Anti-recording piracy efforts are on the rise. The Recording Industry Assn. of America has announced plans to expand its anti-piracy endeavors, and a British court ruling should help stem the tide of illicit recordings being imported into that country.
The RIAA will open a New York office in May, planning to target street vendors and distributors of counterfeit cassettes and CDs in Gotham, according to Steven D’Onofrio, RIAA v.p. and director of antipiracy operations.
The RIAA plans to hire three part-time investigators in several regions, per D’Onofrio, bringing the org’s antipiracy unit to 15 staffers. Katherine Timon, formerly with the Queens District Attorney’s Office, will head up the New York office as associate special counsel, antipiracy. D’Onofrio said he has also hired a former New York police officer to handle piracy matters on a retail level.
The moves come on the heels of the RIAA yearend piracy report, indicating a record number of counterfeit cassette and CD seizures.
Drop in the bucket
However, record industryites said the RIAA numbers amounted to a drop in the bucket when compared with the actual problem, and there has been some criticism that the major labels haven’t been doing their share in combating the situation.
D’Onofrio disagreed with that assessment. “I can’t say the number,” he remarked, “but [the majors] said, whatever we need to make the efforts, we’re going to get.”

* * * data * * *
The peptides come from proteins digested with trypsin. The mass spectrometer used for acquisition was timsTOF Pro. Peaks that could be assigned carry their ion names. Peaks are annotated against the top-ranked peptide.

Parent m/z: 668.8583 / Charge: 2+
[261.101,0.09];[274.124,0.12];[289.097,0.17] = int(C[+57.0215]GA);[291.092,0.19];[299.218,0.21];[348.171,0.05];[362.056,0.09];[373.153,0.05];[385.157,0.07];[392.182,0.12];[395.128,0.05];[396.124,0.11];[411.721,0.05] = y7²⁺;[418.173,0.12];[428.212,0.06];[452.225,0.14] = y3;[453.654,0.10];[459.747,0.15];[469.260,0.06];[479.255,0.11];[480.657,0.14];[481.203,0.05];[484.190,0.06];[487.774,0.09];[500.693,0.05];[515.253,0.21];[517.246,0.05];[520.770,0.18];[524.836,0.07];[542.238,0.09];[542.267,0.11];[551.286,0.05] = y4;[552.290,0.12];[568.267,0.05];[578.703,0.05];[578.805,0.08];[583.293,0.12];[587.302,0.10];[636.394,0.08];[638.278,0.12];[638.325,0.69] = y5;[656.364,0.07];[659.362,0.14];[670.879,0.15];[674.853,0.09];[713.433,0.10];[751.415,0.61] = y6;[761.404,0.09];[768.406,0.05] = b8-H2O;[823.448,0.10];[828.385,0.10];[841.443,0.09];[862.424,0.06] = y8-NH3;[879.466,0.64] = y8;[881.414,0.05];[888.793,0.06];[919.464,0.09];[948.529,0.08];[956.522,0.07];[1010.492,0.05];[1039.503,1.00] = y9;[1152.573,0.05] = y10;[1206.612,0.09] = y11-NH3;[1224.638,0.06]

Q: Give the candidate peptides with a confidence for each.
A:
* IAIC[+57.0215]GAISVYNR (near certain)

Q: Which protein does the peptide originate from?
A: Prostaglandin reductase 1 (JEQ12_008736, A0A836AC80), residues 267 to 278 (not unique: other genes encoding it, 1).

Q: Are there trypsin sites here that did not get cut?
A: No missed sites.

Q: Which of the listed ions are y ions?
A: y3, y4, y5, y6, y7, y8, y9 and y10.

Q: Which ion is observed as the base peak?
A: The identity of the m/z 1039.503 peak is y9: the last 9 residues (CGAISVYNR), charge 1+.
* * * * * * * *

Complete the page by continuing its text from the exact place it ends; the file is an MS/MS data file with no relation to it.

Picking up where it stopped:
Usually counterfeits are made using either a legitimate or extant counterfeit as the master. Only rarely, per D’Onofrio, are actual master tapes used.
Across the Atlantic, a London judge has ruled that recorded product that may be legal in some markets, but illegal in Britain, cannot be shipped into Britain and sold legally.
Continental European exporters have been relying on European Community free-trade legislation to ship recordings that are legal in their territories into the U.K. for some time. A British firm, CD Specialists, had declared that recordings they were bringing into the country – including Beatles outtake recordings usually found on bootlegs – were being sold in Germany without protest from EMI Electrola, which oversees EMI’s catalog there.
Bruce Haring in Hollywood contributed to this report.